As health systems expand their investments in the development of these aligned physician networks, new network governance issues will also need to be mastered by the system board and its various medical staff leadership and governance structures and processes. A recent study by the American Hospital Association highlights three key actions for success in these physician governance challenges:[5]

  1. Wrap all network governance in strategies and stories that focus on doing what’s best for patients and communities.   
  2. The evolution of physician organizations indicates a need to adapt creative new governance model designs and good practices from those considered most appropriate for today’s hospitals and health systems.
  3. Education, tools and other resources should be developed for physicians and physician organizations to close governance gaps and support their capability to lead change in health care.


Physician Leadership Encourages and Enables Engagement

As physicians continue to assume leadership roles and serve as drivers of the future health care enterprise, they will need to think long term; understand and be able to see the larger issues; promote collaboration; cultivate a team-based environment; and possess excellent communication and listening skills. On the journey from practice to leadership, physician leaders often receive little formal training in these skills. As the field continues to embrace leadership development of physicians, education on nonclinical areas such as visioning, managing people and finances, and population health management must and are being implemented at all levels of learning.[6] Our recent study of 10 physician leadership academies outline key competencies and design features for successful physician leadership development programming across the US.[7]

Physician leaders will need to be supported to cultivate the sixty-seven characteristics of strong physician networks have been described by Hill and Ullum.


Physician Compensation Enhances Engagement:

Compensation plans for physicians will shift to better align incentives with value-based care that will reward a combination of physician production, resource management, and health outcomes.  Aligning payments to hospital employees (e.g., physicians) in the same manner by which the hospital is being reimbursed is key in ensuring the long-term financial viability of the organization.[8]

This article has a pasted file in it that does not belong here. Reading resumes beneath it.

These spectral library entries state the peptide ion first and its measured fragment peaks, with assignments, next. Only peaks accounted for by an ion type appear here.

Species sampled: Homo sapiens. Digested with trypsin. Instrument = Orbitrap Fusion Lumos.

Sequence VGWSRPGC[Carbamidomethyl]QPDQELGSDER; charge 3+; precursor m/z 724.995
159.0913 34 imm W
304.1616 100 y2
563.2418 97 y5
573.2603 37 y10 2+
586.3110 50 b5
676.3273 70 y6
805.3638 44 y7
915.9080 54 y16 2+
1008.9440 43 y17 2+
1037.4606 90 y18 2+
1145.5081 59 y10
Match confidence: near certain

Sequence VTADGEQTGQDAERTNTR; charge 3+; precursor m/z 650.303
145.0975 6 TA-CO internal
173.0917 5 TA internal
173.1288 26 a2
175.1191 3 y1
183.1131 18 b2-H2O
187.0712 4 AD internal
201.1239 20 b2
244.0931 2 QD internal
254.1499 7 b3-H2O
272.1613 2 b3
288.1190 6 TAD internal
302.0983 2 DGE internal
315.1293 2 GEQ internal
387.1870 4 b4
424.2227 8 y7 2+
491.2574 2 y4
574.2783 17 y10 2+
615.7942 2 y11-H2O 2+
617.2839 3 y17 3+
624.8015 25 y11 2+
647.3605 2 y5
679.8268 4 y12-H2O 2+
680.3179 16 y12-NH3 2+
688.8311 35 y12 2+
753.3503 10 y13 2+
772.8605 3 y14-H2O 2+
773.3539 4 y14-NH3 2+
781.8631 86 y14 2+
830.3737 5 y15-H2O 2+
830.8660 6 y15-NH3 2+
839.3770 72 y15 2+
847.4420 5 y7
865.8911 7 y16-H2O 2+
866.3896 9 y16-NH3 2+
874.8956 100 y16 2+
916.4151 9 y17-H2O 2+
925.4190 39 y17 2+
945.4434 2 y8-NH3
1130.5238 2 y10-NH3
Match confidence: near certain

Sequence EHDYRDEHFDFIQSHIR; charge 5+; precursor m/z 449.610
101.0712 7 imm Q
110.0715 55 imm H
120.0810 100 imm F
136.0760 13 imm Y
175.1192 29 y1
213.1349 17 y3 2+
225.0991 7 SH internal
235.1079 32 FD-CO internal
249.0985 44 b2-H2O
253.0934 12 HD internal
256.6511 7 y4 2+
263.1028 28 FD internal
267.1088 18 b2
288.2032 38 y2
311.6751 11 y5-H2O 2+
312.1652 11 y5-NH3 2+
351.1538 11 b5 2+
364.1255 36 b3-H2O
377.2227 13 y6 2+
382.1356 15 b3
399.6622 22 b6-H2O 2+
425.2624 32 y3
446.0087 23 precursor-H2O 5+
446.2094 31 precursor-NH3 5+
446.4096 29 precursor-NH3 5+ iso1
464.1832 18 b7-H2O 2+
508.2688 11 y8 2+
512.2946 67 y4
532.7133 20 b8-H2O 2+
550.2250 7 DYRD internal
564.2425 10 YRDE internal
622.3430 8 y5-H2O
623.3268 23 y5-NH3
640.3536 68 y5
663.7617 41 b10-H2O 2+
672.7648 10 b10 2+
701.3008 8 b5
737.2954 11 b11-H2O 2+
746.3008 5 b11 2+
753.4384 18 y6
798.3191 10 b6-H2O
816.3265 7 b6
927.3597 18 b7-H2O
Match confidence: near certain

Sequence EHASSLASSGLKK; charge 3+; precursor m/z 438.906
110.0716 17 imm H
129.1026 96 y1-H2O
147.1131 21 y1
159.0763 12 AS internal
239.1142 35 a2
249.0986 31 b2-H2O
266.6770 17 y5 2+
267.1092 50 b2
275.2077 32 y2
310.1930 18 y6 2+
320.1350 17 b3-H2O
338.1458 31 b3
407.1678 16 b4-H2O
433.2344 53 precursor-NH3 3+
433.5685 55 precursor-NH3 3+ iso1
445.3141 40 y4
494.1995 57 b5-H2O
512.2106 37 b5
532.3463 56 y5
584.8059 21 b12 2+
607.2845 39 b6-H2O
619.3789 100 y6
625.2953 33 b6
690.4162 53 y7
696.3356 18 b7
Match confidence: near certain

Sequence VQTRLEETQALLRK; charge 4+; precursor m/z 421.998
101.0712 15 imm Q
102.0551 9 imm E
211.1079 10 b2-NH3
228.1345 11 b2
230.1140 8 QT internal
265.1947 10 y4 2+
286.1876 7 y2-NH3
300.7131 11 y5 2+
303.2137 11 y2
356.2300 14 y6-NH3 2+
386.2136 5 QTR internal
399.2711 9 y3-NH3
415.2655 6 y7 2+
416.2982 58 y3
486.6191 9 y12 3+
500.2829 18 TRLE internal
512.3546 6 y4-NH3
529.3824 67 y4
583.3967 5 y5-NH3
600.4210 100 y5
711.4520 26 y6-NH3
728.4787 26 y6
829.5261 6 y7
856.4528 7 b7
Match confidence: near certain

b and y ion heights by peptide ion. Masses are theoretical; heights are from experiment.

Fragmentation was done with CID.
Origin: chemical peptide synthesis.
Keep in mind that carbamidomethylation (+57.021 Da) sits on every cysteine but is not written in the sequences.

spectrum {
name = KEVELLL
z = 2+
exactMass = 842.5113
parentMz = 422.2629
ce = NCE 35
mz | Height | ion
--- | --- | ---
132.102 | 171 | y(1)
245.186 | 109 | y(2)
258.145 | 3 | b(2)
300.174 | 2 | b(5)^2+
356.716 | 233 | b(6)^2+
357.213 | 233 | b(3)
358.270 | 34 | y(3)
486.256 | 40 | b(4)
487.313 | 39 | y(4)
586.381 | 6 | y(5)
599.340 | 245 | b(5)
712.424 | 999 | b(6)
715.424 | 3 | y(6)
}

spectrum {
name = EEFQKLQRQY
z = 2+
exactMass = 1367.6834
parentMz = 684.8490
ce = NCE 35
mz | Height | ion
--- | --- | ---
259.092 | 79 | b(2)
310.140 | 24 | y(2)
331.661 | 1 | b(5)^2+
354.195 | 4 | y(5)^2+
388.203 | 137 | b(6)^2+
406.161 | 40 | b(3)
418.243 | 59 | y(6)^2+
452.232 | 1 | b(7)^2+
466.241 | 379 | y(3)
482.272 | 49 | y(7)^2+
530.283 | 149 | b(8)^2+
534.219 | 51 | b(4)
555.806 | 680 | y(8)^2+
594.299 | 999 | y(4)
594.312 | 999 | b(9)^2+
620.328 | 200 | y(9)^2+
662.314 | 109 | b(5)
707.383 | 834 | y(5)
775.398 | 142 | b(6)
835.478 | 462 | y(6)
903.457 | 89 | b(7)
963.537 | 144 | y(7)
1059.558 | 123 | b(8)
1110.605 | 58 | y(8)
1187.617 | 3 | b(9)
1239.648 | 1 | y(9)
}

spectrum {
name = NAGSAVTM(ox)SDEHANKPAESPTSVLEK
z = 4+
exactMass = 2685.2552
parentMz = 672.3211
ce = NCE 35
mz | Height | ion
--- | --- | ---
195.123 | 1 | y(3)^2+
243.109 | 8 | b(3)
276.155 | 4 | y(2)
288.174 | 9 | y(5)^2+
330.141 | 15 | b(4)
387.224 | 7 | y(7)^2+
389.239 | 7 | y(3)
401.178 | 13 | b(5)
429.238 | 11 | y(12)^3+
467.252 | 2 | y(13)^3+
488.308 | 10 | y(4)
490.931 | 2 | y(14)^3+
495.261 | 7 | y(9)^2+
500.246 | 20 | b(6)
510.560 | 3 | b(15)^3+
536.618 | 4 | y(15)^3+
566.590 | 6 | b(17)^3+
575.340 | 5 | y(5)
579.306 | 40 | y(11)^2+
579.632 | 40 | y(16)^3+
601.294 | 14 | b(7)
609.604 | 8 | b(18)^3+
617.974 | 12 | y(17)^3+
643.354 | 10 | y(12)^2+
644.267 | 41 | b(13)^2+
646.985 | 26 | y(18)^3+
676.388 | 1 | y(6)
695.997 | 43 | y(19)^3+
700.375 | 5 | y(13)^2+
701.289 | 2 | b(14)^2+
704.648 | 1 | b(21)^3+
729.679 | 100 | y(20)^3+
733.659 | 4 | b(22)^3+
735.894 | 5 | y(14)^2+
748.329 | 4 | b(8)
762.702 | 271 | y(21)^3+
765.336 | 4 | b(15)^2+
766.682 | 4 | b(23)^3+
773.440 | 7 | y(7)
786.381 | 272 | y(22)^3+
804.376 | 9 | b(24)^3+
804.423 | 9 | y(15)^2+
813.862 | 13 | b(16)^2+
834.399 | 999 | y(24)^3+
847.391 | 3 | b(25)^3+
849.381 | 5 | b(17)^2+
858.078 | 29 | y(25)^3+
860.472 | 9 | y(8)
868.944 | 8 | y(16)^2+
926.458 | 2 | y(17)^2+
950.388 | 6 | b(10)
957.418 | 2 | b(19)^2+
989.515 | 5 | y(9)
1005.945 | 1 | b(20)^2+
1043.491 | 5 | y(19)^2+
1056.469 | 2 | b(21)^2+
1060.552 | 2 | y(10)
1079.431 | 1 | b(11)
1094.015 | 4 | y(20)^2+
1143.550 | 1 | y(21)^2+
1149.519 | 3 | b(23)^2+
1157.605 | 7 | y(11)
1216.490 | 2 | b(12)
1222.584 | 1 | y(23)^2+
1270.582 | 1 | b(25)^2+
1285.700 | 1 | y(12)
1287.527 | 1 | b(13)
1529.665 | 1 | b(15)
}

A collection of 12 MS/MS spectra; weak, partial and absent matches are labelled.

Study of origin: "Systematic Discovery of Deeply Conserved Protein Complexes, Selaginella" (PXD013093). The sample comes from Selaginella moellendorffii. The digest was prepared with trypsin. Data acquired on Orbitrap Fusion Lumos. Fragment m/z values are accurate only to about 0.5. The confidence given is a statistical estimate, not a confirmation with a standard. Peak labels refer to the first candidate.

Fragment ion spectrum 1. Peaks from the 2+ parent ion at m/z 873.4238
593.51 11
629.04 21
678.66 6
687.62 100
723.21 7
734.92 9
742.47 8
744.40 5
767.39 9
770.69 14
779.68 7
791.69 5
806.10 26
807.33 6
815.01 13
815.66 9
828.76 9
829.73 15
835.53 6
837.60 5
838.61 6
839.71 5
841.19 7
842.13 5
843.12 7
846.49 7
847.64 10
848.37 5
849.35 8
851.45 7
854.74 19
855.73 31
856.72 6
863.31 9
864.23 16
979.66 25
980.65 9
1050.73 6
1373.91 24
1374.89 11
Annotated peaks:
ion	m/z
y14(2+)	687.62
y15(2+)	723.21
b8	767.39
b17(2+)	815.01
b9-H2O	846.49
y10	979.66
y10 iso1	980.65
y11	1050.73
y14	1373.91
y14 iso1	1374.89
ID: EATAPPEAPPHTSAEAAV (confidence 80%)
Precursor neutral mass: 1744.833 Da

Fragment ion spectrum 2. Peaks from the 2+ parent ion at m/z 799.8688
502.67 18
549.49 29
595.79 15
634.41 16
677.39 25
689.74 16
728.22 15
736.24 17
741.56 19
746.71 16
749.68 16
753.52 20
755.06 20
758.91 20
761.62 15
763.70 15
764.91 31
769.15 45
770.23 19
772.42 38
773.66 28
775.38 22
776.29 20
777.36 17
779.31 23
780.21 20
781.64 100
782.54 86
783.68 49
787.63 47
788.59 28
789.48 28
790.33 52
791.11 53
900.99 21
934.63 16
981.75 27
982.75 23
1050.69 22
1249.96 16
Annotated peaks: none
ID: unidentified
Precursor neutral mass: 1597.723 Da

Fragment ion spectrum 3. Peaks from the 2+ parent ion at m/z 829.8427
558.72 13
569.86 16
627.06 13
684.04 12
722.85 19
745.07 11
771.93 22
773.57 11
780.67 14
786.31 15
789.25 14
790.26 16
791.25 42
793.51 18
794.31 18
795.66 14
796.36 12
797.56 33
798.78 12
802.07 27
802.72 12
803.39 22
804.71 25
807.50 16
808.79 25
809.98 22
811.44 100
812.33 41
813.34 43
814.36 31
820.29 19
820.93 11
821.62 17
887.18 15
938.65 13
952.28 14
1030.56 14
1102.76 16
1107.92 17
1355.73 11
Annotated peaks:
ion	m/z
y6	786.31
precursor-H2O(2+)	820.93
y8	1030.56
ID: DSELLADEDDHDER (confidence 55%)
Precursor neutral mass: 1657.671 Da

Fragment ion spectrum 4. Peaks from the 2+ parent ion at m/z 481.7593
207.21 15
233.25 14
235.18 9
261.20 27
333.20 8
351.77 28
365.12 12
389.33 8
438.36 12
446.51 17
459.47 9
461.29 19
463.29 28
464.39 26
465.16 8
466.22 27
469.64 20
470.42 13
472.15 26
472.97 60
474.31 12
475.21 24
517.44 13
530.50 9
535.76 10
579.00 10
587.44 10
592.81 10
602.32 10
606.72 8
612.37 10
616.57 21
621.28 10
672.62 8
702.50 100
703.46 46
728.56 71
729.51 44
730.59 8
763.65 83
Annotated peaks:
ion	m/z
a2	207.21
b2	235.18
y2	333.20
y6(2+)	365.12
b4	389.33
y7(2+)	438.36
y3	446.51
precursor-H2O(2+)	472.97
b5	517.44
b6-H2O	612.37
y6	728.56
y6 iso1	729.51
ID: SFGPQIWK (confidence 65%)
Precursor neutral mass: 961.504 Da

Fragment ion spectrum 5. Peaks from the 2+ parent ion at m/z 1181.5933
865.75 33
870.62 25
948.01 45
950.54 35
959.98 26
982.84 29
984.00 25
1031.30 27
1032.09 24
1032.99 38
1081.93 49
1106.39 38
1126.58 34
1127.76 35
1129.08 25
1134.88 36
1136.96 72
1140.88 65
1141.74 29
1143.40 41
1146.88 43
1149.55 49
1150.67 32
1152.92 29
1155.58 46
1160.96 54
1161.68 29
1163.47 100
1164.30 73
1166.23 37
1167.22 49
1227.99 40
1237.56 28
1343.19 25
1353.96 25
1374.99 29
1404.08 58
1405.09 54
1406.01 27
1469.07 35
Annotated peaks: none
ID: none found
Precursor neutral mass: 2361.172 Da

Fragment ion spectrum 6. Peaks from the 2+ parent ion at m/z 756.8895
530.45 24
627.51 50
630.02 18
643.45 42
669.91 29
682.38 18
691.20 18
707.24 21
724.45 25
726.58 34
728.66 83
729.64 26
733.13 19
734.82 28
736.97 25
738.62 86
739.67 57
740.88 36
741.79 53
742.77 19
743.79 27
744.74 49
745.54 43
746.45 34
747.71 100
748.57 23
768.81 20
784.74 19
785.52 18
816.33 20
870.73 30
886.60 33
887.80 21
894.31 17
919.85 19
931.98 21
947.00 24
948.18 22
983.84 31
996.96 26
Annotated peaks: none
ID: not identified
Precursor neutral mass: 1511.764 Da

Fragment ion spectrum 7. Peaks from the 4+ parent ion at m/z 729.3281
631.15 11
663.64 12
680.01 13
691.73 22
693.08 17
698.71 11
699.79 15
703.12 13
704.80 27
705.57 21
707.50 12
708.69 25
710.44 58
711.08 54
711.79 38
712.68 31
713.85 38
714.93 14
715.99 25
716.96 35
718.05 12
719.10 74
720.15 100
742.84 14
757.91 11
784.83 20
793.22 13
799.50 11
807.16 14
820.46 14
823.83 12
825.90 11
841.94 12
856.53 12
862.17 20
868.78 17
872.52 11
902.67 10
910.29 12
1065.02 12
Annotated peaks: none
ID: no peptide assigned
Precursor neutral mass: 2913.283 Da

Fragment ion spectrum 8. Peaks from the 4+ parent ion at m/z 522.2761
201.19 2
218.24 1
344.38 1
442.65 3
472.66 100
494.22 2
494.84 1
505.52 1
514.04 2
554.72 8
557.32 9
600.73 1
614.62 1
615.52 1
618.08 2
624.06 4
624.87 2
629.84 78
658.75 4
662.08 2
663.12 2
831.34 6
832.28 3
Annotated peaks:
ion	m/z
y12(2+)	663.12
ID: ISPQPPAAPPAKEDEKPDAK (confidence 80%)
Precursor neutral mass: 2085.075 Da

Managing this transition, however, to new compensation models, and anticipating their impact on physician behavior, is a challenge increasingly faced by integrated health systems.  It is a challenge because many physicians are presented with mixed messages about the need to: manage the care of patients; improve quality outcomes; control costs; have open access but avoid unnecessary use of clinics or hospitals; and still to be productive and generate fee-for-service income. This tension creates frustrations for physicians and their hospital partners.

While productivity will remain a component of most physician compensation plans for the near future, other components will feed attention to engagement, such as clinical quality, patient satisfaction, efficiency outcomes, adherence to best practices and proven clinical protocols, utilization of the electronic health record, and health system collaboration and citizenship. It will be imperative that organizations analyze and understand a new balance of engagement and alignment incentive pay with productivity (e.g., work RVUs) factors must be built into their compensation models.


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William F. Jessee

William F. Jessee, MD, FACMPE joined Integrated Healthcare Strategies, now a part of the Gallagher Human Resources & Compensation Consulting practice in October, 2011, after serving for more than 12 years as President and Chief Executive Officer of the Medical Group Management Association (MGMA). He also holds an academic appointment as Clinical Professor of Health Systems Management and Policy at the University of Colorado School of Public Health.

Dr. Jessee is one of the nation’s leading ...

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James A. Rice

Jim Rice, PhD, FACHE is the Managing Director & Practice Leader with the Governance & Leadership service line of Gallagher’s Human Resources & Compensation Consulting practice. He focuses his consulting work on strategic governance structures and systems for high performing, tax-exempt nonprofit, credit union and health sector organizations and integrated care systems; visioning for large and small not-for-profit organizations; and leadership development for Boards and C-Suite Senior Leaders. 

Dr. Rice holds masters and doctoral degrees in ...